There was a time when terrorist outrages were met with promises that life would go on and that target societies would not allow small bands of extremists to disrupt business as usual. But saturation multiplatform media coverage and the legacy of 9/11 diminish the political space for such an approach.

And the perpetrators are well aware of this change. In the case of Sotloff, the deed — or more particularly, the manner in which it was conducted — carried another message.

Both Sotloff’s and Foley’s beheadings were preceded by a statement from the prisoner and a statement from the executioner. The similar poses and clothing were no coincidence.

The director — and there surely is a director — is showing that this is a ritual, following a carefully scripted quasi-judicial process, the twisted jurisprudence of the Islamic State, yet at the same time implying that other captives can be spared the same fate if the demands of the IS are heeded.

After Sotloff’s severed head is shown placed atop his body, the video ends by showing a British captive. That image comes with a warning to U.S. allies from the man in black to “back off and leave our people alone.”

The propaganda intent

But is that what the IS really wants? Does it want the U.S. and its allies to back off, or is the group’s real goal to provoke sufficient outrage to provoke Western powers to launch another war in a Muslim land and help sustain its warped vision of jihad?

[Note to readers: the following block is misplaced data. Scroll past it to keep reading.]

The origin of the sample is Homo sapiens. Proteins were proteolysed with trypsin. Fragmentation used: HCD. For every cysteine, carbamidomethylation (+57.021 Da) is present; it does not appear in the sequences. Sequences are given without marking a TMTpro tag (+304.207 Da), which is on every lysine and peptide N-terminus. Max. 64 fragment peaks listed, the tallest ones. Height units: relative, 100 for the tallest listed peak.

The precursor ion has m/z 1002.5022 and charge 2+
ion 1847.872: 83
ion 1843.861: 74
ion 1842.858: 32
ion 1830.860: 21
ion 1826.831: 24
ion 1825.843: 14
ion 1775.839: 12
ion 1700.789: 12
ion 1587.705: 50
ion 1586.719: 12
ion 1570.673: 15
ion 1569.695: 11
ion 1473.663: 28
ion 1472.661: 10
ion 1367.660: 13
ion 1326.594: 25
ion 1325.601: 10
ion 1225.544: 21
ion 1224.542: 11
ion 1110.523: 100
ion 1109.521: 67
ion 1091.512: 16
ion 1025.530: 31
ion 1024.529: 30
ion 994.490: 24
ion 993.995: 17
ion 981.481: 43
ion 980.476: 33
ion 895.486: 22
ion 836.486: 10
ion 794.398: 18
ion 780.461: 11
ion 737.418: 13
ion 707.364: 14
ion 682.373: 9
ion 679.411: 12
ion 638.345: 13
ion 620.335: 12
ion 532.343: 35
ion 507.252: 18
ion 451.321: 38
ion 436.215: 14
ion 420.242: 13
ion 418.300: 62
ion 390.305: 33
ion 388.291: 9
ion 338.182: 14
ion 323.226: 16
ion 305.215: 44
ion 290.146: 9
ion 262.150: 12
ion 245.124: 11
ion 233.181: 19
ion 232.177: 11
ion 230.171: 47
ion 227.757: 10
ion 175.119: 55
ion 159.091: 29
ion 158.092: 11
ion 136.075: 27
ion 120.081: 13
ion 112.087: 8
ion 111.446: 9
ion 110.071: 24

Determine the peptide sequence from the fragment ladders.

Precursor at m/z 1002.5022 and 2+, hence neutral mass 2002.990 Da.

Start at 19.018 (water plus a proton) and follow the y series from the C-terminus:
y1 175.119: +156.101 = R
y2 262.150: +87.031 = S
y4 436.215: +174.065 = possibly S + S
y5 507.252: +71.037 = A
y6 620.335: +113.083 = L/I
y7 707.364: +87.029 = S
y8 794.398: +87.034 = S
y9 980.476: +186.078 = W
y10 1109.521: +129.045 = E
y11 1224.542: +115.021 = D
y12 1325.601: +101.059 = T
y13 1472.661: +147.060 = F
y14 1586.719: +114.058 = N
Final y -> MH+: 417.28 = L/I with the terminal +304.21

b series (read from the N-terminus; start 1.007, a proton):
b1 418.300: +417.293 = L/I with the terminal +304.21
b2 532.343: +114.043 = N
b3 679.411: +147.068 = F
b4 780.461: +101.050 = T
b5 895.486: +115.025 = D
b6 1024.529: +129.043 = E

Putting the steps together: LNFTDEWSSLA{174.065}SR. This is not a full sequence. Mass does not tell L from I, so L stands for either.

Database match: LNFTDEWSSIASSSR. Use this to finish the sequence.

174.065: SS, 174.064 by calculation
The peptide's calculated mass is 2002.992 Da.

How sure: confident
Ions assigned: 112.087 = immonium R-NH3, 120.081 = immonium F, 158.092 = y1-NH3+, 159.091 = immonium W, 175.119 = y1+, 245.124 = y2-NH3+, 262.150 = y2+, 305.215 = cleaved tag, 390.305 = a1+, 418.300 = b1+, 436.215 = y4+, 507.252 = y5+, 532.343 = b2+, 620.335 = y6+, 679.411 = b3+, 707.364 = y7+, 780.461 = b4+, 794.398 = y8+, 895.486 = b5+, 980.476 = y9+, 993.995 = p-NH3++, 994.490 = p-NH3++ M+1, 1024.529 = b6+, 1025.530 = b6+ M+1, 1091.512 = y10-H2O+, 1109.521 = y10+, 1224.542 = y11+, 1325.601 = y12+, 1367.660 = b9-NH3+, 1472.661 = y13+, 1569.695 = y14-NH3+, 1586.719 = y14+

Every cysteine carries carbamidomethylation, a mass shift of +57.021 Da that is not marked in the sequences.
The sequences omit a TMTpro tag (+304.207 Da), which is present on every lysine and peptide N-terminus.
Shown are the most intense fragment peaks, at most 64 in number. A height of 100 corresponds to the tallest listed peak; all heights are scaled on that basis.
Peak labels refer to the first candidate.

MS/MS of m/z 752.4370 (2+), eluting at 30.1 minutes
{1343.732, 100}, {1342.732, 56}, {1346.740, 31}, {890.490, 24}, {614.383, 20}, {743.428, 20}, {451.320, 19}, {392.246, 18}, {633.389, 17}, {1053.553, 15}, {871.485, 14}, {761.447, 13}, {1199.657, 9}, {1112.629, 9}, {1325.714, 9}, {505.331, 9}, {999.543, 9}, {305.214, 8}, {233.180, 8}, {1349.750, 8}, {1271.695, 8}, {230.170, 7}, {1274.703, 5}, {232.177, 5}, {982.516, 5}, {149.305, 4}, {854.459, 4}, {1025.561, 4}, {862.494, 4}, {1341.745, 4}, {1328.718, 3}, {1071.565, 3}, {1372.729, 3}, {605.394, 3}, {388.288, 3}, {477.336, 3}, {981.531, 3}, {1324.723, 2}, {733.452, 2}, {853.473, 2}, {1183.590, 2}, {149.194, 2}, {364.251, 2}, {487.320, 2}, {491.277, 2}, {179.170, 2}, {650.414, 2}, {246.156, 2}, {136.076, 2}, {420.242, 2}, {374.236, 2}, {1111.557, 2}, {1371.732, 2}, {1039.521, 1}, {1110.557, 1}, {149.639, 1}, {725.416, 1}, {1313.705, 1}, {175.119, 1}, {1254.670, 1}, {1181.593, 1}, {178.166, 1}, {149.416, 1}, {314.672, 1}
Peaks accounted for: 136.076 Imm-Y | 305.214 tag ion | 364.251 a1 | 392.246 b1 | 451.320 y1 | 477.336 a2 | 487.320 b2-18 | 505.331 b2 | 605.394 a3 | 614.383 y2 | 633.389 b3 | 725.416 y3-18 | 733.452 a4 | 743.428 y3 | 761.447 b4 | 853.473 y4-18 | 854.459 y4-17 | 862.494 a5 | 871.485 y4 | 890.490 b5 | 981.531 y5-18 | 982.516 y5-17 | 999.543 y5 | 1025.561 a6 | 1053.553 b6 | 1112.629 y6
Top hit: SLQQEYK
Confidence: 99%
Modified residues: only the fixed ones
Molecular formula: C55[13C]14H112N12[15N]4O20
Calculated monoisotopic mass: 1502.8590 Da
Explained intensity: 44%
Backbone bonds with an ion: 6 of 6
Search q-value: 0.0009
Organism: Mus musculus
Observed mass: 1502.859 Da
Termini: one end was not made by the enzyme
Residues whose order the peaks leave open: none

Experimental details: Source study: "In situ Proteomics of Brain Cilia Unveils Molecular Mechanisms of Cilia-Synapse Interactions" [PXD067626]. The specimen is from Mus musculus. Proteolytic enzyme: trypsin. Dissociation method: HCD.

The Foley video certainly provoked a huge reaction, being widely shared on social media and dominating the headlines of much of America’s print and electronic media. Suddenly the IS morphed in the national conversation from being just a particularly nasty player in a distant conflict to being an imminent threat to the United States.

Mindful of the propaganda intent of such videos, Twitter has deactivated accounts that disseminated images of Foley’s murder — sparking a debate about Internet freedom— and journalists have discussed whether viewing and discussing the video inadvertently does the publicity work that its makers intended.

As a result, the video of Sotloff’s beheading has been much more difficult to find on the Internet than Foley’s.

Even then, its very existence once again put Western leaders on the back foot as another American family grieves — and a British family waits for news.